The crowd assembled for game 12 of the 2016 World Chess Championship was small but excited. The match between Magnus Carlsen of Norway and his challenger, Sergey Karjakin of Russia, was tied; if either player managed to win in the final round, they would take the match and the title.
By a few moves in, though, the commentators were already describing the position as “solid,” which is chess-speak for “boring.” In a few more moves it became quite clear that Magnus had no ambition of victory today. He wanted a draw. The #1 U.S. player (and #2 player in the world) Fabiano Caruana was in attendance and was asked during the live broadcast if he thought there was any chance of avoiding a draw today. “No,” responded Caruana simply. Indeed, game 12 ended with a draw in only 35 minutes ― by far the shortest game of the match so far. “I really didn’t expect it, I thought he would try for something,” Caruana added. “I thought he would at least try to create some problems for Karjakin.”
“I want to play a tiebreak,” the champion explained to an interviewer after the game. “That’s all I can say.”
“Can you tell us why you want to do that?” she asked.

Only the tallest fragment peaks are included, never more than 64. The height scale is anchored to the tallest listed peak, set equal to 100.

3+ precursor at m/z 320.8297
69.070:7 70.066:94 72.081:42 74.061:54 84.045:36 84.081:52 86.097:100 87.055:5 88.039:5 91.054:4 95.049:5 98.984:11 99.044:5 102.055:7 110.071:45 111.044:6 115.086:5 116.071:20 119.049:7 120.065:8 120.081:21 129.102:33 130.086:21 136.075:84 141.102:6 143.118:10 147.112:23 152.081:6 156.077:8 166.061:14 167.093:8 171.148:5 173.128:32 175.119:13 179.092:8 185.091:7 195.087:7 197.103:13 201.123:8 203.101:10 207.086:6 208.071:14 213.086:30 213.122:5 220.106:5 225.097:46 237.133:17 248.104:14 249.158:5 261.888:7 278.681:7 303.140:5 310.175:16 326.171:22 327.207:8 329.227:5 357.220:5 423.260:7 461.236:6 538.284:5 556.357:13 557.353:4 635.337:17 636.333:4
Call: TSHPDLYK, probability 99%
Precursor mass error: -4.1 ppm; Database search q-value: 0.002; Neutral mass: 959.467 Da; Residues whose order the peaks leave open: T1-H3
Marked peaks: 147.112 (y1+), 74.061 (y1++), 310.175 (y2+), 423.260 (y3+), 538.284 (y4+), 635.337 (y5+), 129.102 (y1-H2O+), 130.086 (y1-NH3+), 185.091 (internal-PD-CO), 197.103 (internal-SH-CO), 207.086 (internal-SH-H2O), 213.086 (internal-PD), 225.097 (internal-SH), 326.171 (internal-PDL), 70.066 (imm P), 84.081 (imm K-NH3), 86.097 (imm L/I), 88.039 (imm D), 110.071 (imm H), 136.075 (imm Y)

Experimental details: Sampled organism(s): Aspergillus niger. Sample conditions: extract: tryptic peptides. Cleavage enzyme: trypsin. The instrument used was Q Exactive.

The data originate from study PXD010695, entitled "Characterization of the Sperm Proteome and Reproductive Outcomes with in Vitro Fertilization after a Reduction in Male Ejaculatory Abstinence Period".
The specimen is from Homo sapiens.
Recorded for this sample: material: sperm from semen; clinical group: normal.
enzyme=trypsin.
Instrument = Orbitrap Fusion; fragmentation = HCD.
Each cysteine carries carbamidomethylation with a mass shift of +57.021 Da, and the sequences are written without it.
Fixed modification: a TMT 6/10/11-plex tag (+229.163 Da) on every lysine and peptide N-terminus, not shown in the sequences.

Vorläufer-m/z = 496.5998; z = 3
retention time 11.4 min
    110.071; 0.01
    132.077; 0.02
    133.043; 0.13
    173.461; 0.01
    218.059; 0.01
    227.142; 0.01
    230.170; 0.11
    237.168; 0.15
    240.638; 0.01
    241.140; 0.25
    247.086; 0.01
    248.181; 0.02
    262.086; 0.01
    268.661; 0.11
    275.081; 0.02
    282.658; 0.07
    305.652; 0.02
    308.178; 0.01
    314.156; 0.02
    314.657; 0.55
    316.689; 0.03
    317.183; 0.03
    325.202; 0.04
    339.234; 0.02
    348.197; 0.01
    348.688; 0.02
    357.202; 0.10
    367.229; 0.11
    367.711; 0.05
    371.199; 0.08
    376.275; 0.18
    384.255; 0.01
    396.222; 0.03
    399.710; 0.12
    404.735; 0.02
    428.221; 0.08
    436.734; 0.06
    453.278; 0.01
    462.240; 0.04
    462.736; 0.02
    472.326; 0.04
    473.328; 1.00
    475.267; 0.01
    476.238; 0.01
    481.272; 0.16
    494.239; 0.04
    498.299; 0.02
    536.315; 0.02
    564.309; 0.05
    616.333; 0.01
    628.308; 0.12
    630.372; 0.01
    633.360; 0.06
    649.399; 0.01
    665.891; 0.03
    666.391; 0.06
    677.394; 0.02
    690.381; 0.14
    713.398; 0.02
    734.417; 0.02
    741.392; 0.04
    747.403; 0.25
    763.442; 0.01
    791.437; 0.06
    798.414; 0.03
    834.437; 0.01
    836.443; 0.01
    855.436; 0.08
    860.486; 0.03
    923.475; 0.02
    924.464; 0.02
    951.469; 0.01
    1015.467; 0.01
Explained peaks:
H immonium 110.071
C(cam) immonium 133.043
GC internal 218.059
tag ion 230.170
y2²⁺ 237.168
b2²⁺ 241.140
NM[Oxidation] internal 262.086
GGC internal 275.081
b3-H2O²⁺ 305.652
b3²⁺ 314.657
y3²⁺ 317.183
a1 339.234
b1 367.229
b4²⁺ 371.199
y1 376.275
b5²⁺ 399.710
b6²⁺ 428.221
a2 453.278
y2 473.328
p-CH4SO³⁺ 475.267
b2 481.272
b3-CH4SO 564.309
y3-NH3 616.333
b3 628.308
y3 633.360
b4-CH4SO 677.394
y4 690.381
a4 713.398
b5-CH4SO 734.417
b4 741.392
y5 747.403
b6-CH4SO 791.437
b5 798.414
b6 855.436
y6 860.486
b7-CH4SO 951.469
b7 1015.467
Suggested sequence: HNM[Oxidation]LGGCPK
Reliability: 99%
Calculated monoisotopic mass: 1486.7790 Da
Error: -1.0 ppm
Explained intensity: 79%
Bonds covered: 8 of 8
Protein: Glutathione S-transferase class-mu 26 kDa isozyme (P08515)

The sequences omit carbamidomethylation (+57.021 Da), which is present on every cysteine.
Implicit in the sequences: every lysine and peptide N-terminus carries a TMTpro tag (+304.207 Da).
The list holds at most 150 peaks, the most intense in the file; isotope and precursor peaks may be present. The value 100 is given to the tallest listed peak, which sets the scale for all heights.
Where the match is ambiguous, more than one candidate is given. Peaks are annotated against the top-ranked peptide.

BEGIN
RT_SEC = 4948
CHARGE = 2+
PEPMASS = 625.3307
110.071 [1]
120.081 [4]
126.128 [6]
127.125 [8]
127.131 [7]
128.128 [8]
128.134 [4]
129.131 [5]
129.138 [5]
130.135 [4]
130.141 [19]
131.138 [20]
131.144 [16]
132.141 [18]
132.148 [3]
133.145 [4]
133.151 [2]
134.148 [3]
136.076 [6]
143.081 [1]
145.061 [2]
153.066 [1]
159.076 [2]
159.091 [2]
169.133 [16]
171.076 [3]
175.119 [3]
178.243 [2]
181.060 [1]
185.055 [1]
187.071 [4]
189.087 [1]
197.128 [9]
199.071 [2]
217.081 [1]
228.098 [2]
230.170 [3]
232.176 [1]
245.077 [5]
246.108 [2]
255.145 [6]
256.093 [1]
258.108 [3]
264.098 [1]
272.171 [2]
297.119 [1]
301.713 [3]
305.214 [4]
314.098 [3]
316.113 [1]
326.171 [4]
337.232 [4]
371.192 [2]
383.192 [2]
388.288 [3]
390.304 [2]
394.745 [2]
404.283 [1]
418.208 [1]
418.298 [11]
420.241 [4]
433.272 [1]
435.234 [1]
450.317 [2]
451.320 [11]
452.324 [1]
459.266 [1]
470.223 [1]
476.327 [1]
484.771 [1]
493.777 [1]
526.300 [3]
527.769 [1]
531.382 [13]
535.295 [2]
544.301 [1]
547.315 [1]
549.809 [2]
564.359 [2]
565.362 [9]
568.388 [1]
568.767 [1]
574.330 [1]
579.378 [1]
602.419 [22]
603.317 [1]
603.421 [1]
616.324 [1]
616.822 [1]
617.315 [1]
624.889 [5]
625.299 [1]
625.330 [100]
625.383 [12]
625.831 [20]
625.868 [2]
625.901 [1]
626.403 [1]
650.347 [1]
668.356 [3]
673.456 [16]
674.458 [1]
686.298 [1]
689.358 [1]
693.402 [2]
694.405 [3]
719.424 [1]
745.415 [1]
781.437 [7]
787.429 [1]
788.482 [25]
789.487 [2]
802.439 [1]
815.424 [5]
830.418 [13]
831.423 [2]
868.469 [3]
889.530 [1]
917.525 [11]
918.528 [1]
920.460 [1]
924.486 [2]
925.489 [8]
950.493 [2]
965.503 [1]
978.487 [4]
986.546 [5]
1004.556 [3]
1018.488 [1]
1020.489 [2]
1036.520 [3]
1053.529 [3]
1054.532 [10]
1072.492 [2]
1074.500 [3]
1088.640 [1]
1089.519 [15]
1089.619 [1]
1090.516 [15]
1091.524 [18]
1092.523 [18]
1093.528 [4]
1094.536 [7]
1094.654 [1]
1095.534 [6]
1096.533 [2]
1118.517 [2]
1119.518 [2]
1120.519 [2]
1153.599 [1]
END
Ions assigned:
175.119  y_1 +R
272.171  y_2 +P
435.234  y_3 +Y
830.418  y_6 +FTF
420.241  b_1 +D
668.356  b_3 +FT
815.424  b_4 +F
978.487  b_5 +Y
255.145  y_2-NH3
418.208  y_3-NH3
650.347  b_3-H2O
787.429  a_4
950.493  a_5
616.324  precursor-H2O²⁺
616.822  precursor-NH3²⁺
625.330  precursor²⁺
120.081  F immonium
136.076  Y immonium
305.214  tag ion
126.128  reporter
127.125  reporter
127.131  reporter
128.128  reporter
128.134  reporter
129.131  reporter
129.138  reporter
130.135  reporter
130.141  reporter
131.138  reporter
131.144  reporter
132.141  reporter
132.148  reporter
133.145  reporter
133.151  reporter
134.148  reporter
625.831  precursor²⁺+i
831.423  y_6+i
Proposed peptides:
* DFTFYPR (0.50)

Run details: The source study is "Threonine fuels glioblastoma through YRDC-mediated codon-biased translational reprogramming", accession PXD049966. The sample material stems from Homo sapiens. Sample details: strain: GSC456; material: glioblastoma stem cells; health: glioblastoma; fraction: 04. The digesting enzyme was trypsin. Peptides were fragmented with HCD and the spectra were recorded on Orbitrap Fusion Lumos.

“We’ll see,” said Carlsen with a smile.
To understand the champ’s decision we only have to look at the format of this event. The rules state that if the match arrives at a 6-6 draw ― which, thanks to Carlsen’s gambit, it now has ― it will go to a series of four rapid games. In these, each player has 25 minutes for their moves, meaning each game is under 50 minutes.
If, somewhat improbably, the match is still tied after that, it goes to a round of 2 blitz games, which are faster still: five minutes for each player. If it’s still tied, they repeat this portion, up to four times. If after all ten blitz games the score remains level (now we’re getting into the super-improbable) Carlsen and Karjakin play a “sudden death” (also known as armageddon) game. Armageddon is the chess world’s secret weapon against endless draws. If an armageddon game is drawn, the player with the black pieces wins. In exchange for this disadvantage, the player with the white pieces gets an extra minute of time on his clock. In other words, an armageddon game always produces a winner.
Today in the last “normal” game Magnus had the white pieces, and thus the first move; this is an advantage, and when you “have white” the onus is on you to shake things up, to take risks. For many chess professionals, it’s something approaching a moral obligation for white to try to win. For white to deliberately play for a draw, even for sound match-strategy reasons, is thus a violation of chess principles. Members of the game’s elite took to twitter this afternoon to express their dissatisfaction, among them England’s Nigel Short:
If the 12th game of the World Ch. were a restaurant dish, I would send it back to the chef #CarlsenKarjakin— Nigel Short (@nigelshortchess) November 28, 2016
... and Robin Van Kampen of the Netherlands:
(In fact, it was announced after the game ended that anyone with a ticket for game 12 would be admitted for free to Wednesday’s tiebreak round)